I don't question the use of Occam's Razor in answering the Fermi Paradox -- but I think the writer here doesn't apply it properly. He says that ol' Will's maxim answers Fermi's question with, "There are none," because that's the simplest possible solution. That's the error. There is another solution, which you might consider equally uncomplicated or perhaps even less complicated: Where are the aliens?

We don't know.

But "we don't know" makes a poor rhetorical weapon. Though it's definitely accurate, it offers no sharp edges for cutting remarks and no weight to bash straw opponents. All it's got is humility and honesty. Which don't seem to be needed in this discussion, at least according to one of the statements being made in it.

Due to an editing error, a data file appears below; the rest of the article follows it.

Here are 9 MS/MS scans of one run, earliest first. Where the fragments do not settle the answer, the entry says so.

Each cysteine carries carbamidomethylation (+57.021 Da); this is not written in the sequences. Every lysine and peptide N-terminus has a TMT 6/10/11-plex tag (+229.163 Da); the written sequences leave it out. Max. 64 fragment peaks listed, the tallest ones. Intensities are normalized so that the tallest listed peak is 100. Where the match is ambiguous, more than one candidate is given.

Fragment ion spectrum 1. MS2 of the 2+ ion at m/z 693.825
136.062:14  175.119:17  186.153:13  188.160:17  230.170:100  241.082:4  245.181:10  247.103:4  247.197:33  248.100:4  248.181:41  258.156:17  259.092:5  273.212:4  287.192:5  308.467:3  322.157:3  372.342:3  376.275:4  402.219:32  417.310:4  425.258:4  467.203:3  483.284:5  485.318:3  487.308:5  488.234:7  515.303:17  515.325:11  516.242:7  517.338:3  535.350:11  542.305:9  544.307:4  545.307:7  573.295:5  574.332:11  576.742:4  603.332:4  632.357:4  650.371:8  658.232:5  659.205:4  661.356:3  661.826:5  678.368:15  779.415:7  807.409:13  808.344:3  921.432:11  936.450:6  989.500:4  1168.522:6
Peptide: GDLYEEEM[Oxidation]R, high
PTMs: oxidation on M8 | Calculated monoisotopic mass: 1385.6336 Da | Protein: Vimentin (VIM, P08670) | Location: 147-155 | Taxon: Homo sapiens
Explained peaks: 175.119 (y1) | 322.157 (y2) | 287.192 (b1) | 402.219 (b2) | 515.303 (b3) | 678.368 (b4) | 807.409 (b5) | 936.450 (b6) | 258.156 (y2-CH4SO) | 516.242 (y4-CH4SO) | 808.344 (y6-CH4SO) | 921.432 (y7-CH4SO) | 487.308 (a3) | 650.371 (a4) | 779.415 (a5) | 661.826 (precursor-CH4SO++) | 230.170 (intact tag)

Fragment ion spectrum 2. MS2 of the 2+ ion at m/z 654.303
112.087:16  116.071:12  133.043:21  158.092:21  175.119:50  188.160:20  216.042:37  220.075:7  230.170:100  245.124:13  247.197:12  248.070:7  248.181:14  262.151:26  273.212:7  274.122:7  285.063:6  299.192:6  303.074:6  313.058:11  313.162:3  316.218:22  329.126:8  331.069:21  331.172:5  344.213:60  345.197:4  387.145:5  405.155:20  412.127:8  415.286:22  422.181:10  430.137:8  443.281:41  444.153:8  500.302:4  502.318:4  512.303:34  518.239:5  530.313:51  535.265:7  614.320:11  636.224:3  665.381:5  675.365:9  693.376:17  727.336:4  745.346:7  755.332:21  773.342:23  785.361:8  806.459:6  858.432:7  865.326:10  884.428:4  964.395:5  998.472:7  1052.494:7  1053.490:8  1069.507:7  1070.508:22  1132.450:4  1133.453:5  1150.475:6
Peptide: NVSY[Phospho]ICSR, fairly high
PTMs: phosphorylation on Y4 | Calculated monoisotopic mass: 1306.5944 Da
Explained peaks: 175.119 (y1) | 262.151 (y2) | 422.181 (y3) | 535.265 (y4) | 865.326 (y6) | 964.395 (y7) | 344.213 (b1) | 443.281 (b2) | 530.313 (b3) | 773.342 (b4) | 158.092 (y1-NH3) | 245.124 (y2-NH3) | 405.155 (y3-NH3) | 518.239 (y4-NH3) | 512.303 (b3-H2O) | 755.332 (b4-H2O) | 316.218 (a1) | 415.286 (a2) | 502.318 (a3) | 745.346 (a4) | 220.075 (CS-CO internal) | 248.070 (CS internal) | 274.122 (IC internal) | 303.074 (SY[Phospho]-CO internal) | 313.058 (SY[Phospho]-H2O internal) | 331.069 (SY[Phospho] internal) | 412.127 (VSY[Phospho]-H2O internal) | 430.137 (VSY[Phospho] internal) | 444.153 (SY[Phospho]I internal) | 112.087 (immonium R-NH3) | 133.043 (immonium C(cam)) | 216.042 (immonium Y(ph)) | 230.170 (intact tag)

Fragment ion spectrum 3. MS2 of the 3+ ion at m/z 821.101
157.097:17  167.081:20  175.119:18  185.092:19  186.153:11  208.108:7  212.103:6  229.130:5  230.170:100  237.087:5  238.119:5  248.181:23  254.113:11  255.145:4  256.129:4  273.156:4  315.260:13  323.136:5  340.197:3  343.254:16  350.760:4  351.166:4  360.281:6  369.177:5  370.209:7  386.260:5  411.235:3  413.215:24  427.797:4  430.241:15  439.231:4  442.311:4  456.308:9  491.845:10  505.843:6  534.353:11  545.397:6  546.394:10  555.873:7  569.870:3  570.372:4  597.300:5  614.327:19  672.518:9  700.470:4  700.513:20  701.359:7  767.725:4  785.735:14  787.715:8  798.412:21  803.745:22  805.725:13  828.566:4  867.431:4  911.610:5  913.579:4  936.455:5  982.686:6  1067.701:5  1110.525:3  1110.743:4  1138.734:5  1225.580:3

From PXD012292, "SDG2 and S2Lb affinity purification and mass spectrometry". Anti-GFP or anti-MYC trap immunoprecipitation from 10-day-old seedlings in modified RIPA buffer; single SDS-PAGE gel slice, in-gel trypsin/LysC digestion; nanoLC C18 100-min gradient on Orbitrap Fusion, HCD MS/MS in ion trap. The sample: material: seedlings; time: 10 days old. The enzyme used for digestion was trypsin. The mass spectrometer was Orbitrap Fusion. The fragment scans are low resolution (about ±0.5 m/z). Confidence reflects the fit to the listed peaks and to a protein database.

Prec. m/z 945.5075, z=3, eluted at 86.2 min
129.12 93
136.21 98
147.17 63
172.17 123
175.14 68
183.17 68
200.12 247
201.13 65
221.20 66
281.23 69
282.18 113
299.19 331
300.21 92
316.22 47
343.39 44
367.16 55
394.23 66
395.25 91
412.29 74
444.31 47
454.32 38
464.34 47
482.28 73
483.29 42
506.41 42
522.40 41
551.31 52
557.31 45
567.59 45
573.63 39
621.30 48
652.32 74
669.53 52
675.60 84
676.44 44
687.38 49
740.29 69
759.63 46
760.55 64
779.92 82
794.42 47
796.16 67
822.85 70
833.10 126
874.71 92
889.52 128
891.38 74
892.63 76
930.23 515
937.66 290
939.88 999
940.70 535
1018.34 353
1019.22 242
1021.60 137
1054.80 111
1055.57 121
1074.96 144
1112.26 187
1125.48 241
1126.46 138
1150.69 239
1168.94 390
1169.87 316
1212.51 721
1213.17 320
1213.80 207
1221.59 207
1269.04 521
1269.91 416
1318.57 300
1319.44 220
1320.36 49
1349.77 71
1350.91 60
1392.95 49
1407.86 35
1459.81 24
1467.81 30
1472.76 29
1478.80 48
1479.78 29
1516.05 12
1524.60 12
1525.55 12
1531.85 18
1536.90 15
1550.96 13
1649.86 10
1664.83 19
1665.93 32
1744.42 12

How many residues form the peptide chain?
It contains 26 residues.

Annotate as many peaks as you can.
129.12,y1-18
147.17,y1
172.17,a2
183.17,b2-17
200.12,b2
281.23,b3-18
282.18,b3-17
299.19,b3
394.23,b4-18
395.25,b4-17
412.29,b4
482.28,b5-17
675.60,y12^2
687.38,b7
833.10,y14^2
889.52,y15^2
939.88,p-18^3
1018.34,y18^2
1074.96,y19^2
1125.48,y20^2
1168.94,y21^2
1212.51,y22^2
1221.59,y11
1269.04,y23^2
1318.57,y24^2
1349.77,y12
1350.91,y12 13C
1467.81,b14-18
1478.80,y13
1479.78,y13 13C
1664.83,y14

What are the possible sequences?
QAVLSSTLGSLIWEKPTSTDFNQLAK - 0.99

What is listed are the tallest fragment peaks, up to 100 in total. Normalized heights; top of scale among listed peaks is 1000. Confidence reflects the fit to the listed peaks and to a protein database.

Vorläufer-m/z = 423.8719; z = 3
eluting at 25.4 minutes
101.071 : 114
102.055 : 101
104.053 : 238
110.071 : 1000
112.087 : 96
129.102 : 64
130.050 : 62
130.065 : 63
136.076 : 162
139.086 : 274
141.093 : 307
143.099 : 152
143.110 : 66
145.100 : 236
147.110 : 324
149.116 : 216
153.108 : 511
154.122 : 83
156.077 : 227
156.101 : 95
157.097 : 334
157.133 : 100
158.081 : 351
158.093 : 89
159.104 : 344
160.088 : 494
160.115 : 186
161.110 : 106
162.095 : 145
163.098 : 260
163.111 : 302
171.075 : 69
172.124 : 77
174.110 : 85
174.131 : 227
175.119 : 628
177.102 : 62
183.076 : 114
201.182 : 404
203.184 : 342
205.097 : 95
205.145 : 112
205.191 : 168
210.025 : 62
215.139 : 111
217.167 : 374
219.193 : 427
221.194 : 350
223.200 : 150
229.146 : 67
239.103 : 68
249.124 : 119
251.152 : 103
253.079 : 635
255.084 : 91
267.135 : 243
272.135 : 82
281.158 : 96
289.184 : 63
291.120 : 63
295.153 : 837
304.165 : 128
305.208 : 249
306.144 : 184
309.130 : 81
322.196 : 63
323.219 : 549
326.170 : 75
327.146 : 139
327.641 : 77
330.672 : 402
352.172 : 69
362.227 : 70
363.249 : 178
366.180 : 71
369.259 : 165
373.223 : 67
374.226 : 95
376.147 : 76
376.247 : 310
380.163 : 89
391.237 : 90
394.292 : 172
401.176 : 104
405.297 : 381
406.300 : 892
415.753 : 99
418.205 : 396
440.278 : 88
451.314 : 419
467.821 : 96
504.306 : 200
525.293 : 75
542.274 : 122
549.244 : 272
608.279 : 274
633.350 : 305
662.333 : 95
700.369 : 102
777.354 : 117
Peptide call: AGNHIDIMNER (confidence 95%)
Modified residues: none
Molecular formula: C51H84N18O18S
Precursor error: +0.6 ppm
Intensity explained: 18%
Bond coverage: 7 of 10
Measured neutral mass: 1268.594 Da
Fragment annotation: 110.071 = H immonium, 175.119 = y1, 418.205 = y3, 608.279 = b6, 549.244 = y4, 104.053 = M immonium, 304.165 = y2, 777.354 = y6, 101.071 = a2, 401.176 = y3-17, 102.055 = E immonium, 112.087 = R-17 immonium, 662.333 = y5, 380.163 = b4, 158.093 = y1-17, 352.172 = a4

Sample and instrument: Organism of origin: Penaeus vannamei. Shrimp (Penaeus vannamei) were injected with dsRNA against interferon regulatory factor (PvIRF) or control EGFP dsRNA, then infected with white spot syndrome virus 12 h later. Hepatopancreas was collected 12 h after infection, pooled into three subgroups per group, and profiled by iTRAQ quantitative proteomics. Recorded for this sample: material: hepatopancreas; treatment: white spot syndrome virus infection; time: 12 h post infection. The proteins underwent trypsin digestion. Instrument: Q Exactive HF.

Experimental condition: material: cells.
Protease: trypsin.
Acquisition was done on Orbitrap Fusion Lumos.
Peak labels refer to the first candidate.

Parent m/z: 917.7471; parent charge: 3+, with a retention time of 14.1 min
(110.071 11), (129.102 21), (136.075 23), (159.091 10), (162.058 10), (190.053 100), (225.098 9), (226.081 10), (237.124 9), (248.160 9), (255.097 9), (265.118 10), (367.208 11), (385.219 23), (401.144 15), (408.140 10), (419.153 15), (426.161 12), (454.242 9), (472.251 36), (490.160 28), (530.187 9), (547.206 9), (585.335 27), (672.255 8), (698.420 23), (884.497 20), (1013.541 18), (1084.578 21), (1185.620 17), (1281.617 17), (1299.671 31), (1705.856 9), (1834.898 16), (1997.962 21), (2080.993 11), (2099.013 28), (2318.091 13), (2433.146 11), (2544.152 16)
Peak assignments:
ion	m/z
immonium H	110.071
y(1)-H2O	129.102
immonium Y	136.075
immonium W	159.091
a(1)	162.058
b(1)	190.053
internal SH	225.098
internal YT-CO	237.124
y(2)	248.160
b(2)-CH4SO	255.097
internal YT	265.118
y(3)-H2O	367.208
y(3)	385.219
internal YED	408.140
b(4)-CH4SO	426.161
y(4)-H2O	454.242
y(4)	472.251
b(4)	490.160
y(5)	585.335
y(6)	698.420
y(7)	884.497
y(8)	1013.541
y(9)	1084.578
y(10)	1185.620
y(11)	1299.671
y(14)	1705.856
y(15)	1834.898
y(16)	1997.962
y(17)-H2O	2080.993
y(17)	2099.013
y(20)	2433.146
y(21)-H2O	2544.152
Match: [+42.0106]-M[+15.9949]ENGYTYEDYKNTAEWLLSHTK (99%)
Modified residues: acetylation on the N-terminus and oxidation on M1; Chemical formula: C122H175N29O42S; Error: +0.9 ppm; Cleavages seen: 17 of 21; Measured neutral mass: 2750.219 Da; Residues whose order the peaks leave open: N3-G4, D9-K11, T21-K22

Wednesday, November 30, 2016


The "Trail of Tears" was the name given to a forced relocation of Native Americans living in the Southeastern United States. Different nations -- primarily the Cherokee, Chickasaw, Choctaw, Creek and Seminole -- were required to leave their lands so they could be settled by Europeans. Uprooted and sent to modern-day Oklahoma, many perished on the journey as well as after their arrival. Although these nations had a significant urban presence in the southeastern US, their recovery after the relocation was not swift. They maintain significant presences in their resettled lands today, but the entire story offers a good example of just how poorly Native Americans have been treated by the United States government.